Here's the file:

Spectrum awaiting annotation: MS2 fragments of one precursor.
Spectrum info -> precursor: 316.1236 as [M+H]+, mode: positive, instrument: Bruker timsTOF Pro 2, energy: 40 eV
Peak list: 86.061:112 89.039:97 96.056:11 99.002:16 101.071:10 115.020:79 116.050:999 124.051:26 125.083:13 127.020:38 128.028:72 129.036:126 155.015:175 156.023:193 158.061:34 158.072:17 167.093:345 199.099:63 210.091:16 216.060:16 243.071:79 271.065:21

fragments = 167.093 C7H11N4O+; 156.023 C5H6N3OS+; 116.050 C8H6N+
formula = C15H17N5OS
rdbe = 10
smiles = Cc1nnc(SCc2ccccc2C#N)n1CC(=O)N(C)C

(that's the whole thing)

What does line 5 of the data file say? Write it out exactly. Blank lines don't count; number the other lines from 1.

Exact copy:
formula = C15H17N5OS